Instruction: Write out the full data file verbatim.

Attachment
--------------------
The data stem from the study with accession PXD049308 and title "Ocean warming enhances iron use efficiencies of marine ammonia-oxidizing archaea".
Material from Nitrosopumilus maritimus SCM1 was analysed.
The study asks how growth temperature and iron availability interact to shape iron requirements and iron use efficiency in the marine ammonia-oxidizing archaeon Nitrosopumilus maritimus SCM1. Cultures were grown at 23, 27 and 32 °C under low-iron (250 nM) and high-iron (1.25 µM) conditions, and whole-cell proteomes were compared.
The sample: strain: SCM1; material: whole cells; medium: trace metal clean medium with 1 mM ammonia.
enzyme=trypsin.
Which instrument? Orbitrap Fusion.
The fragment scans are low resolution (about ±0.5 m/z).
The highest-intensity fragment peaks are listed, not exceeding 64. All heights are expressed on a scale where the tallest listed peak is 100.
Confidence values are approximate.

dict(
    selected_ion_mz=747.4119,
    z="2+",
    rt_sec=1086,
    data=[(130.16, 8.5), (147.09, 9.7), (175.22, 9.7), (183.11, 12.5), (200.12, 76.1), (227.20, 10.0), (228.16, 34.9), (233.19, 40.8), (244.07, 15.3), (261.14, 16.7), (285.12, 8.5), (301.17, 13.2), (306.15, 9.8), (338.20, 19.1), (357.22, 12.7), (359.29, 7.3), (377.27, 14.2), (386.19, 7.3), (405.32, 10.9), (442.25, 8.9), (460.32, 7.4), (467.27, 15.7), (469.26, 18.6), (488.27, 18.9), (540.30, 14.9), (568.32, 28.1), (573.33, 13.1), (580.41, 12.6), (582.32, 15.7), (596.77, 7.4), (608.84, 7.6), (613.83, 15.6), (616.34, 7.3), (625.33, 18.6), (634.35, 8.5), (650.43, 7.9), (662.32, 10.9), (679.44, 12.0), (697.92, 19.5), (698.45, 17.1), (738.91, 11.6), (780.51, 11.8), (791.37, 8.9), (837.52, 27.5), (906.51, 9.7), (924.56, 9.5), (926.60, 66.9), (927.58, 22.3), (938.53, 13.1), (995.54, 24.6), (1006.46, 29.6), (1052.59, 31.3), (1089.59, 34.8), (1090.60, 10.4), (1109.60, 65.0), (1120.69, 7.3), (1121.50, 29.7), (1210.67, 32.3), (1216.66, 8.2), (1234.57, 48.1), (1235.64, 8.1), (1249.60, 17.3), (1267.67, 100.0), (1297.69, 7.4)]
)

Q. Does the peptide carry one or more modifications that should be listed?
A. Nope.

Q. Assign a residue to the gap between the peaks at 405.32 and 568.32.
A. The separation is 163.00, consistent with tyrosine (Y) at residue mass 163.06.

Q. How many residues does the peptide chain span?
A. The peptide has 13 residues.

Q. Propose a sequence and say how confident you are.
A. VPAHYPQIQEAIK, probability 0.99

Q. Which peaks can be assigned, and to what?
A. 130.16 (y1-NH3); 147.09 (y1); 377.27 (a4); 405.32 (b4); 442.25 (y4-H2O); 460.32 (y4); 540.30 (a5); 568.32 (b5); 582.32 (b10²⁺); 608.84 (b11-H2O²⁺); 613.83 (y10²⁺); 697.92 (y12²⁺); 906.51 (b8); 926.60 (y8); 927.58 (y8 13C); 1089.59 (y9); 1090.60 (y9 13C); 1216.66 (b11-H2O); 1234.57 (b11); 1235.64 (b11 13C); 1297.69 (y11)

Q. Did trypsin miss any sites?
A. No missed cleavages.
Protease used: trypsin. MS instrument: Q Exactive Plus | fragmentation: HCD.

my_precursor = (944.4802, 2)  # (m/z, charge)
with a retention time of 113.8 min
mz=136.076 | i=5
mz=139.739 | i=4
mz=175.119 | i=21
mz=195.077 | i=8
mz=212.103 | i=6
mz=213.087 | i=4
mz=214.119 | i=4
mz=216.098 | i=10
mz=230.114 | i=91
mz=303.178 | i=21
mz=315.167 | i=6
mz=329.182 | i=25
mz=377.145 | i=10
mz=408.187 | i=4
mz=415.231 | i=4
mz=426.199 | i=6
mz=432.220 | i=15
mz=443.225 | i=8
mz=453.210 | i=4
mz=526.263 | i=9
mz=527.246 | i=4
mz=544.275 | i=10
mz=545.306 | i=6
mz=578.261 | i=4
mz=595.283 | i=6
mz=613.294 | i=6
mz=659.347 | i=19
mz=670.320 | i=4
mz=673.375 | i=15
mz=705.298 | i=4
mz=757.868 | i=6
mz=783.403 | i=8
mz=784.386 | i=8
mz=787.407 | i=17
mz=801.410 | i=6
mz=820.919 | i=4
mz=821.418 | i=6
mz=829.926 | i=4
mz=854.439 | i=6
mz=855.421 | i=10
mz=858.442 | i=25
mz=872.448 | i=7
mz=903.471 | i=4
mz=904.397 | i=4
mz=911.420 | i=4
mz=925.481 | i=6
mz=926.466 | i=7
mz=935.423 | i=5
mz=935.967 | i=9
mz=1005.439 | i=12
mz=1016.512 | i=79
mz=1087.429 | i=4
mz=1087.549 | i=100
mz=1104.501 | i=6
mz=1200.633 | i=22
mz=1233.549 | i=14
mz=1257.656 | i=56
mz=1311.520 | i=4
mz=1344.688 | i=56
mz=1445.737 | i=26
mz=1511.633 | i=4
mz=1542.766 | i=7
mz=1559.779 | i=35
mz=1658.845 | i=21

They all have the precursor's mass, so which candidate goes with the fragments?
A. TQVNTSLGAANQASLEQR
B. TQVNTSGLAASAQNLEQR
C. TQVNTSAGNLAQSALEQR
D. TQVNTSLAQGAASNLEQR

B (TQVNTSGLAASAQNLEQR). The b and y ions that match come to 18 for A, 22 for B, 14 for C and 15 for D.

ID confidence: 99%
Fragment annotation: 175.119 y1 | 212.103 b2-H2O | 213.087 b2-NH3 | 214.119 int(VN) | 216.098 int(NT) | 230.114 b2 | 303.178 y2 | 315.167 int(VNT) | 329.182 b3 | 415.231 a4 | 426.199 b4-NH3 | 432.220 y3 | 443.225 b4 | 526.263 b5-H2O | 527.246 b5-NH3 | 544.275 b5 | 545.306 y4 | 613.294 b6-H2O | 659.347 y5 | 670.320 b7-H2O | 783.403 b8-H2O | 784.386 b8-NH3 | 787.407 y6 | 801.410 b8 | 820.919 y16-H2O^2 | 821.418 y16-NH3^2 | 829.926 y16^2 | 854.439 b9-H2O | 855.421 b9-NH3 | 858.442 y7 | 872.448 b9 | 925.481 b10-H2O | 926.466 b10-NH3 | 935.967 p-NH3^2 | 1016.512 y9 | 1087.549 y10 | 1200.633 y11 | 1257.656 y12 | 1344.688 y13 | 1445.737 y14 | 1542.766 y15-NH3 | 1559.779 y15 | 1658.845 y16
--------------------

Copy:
The data stem from the study with accession PXD049308 and title "Ocean warming enhances iron use efficiencies of marine ammonia-oxidizing archaea".
Material from Nitrosopumilus maritimus SCM1 was analysed.
The study asks how growth temperature and iron availability interact to shape iron requirements and iron use efficiency in the marine ammonia-oxidizing archaeon Nitrosopumilus maritimus SCM1. Cultures were grown at 23, 27 and 32 °C under low-iron (250 nM) and high-iron (1.25 µM) conditions, and whole-cell proteomes were compared.
The sample: strain: SCM1; material: whole cells; medium: trace metal clean medium with 1 mM ammonia.
enzyme=trypsin.
Which instrument? Orbitrap Fusion.
The fragment scans are low resolution (about ±0.5 m/z).
The highest-intensity fragment peaks are listed, not exceeding 64. All heights are expressed on a scale where the tallest listed peak is 100.
Confidence values are approximate.

dict(
    selected_ion_mz=747.4119,
    z="2+",
    rt_sec=1086,
    data=[(130.16, 8.5), (147.09, 9.7), (175.22, 9.7), (183.11, 12.5), (200.12, 76.1), (227.20, 10.0), (228.16, 34.9), (233.19, 40.8), (244.07, 15.3), (261.14, 16.7), (285.12, 8.5), (301.17, 13.2), (306.15, 9.8), (338.20, 19.1), (357.22, 12.7), (359.29, 7.3), (377.27, 14.2), (386.19, 7.3), (405.32, 10.9), (442.25, 8.9), (460.32, 7.4), (467.27, 15.7), (469.26, 18.6), (488.27, 18.9), (540.30, 14.9), (568.32, 28.1), (573.33, 13.1), (580.41, 12.6), (582.32, 15.7), (596.77, 7.4), (608.84, 7.6), (613.83, 15.6), (616.34, 7.3), (625.33, 18.6), (634.35, 8.5), (650.43, 7.9), (662.32, 10.9), (679.44, 12.0), (697.92, 19.5), (698.45, 17.1), (738.91, 11.6), (780.51, 11.8), (791.37, 8.9), (837.52, 27.5), (906.51, 9.7), (924.56, 9.5), (926.60, 66.9), (927.58, 22.3), (938.53, 13.1), (995.54, 24.6), (1006.46, 29.6), (1052.59, 31.3), (1089.59, 34.8), (1090.60, 10.4), (1109.60, 65.0), (1120.69, 7.3), (1121.50, 29.7), (1210.67, 32.3), (1216.66, 8.2), (1234.57, 48.1), (1235.64, 8.1), (1249.60, 17.3), (1267.67, 100.0), (1297.69, 7.4)]
)

Q. Does the peptide carry one or more modifications that should be listed?
A. Nope.

Q. Assign a residue to the gap between the peaks at 405.32 and 568.32.
A. The separation is 163.00, consistent with tyrosine (Y) at residue mass 163.06.

Q. How many residues does the peptide chain span?
A. The peptide has 13 residues.

Q. Propose a sequence and say how confident you are.
A. VPAHYPQIQEAIK, probability 0.99

Q. Which peaks can be assigned, and to what?
A. 130.16 (y1-NH3); 147.09 (y1); 377.27 (a4); 405.32 (b4); 442.25 (y4-H2O); 460.32 (y4); 540.30 (a5); 568.32 (b5); 582.32 (b10²⁺); 608.84 (b11-H2O²⁺); 613.83 (y10²⁺); 697.92 (y12²⁺); 906.51 (b8); 926.60 (y8); 927.58 (y8 13C); 1089.59 (y9); 1090.60 (y9 13C); 1216.66 (b11-H2O); 1234.57 (b11); 1235.64 (b11 13C); 1297.69 (y11)

Q. Did trypsin miss any sites?
A. No missed cleavages.
Protease used: trypsin. MS instrument: Q Exactive Plus | fragmentation: HCD.

my_precursor = (944.4802, 2)  # (m/z, charge)
with a retention time of 113.8 min
mz=136.076 | i=5
mz=139.739 | i=4
mz=175.119 | i=21
mz=195.077 | i=8
mz=212.103 | i=6
mz=213.087 | i=4
mz=214.119 | i=4
mz=216.098 | i=10
mz=230.114 | i=91
mz=303.178 | i=21
mz=315.167 | i=6
mz=329.182 | i=25
mz=377.145 | i=10
mz=408.187 | i=4
mz=415.231 | i=4
mz=426.199 | i=6
mz=432.220 | i=15
mz=443.225 | i=8
mz=453.210 | i=4
mz=526.263 | i=9
mz=527.246 | i=4
mz=544.275 | i=10
mz=545.306 | i=6
mz=578.261 | i=4
mz=595.283 | i=6
mz=613.294 | i=6
mz=659.347 | i=19
mz=670.320 | i=4
mz=673.375 | i=15
mz=705.298 | i=4
mz=757.868 | i=6
mz=783.403 | i=8
mz=784.386 | i=8
mz=787.407 | i=17
mz=801.410 | i=6
mz=820.919 | i=4
mz=821.418 | i=6
mz=829.926 | i=4
mz=854.439 | i=6
mz=855.421 | i=10
mz=858.442 | i=25
mz=872.448 | i=7
mz=903.471 | i=4
mz=904.397 | i=4
mz=911.420 | i=4
mz=925.481 | i=6
mz=926.466 | i=7
mz=935.423 | i=5
mz=935.967 | i=9
mz=1005.439 | i=12
mz=1016.512 | i=79
mz=1087.429 | i=4
mz=1087.549 | i=100
mz=1104.501 | i=6
mz=1200.633 | i=22
mz=1233.549 | i=14
mz=1257.656 | i=56
mz=1311.520 | i=4
mz=1344.688 | i=56
mz=1445.737 | i=26
mz=1511.633 | i=4
mz=1542.766 | i=7
mz=1559.779 | i=35
mz=1658.845 | i=21

They all have the precursor's mass, so which candidate goes with the fragments?
A. TQVNTSLGAANQASLEQR
B. TQVNTSGLAASAQNLEQR
C. TQVNTSAGNLAQSALEQR
D. TQVNTSLAQGAASNLEQR

B (TQVNTSGLAASAQNLEQR). The b and y ions that match come to 18 for A, 22 for B, 14 for C and 15 for D.

ID confidence: 99%
Fragment annotation: 175.119 y1 | 212.103 b2-H2O | 213.087 b2-NH3 | 214.119 int(VN) | 216.098 int(NT) | 230.114 b2 | 303.178 y2 | 315.167 int(VNT) | 329.182 b3 | 415.231 a4 | 426.199 b4-NH3 | 432.220 y3 | 443.225 b4 | 526.263 b5-H2O | 527.246 b5-NH3 | 544.275 b5 | 545.306 y4 | 613.294 b6-H2O | 659.347 y5 | 670.320 b7-H2O | 783.403 b8-H2O | 784.386 b8-NH3 | 787.407 y6 | 801.410 b8 | 820.919 y16-H2O^2 | 821.418 y16-NH3^2 | 829.926 y16^2 | 854.439 b9-H2O | 855.421 b9-NH3 | 858.442 y7 | 872.448 b9 | 925.481 b10-H2O | 926.466 b10-NH3 | 935.967 p-NH3^2 | 1016.512 y9 | 1087.549 y10 | 1200.633 y11 | 1257.656 y12 | 1344.688 y13 | 1445.737 y14 | 1542.766 y15-NH3 | 1559.779 y15 | 1658.845 y16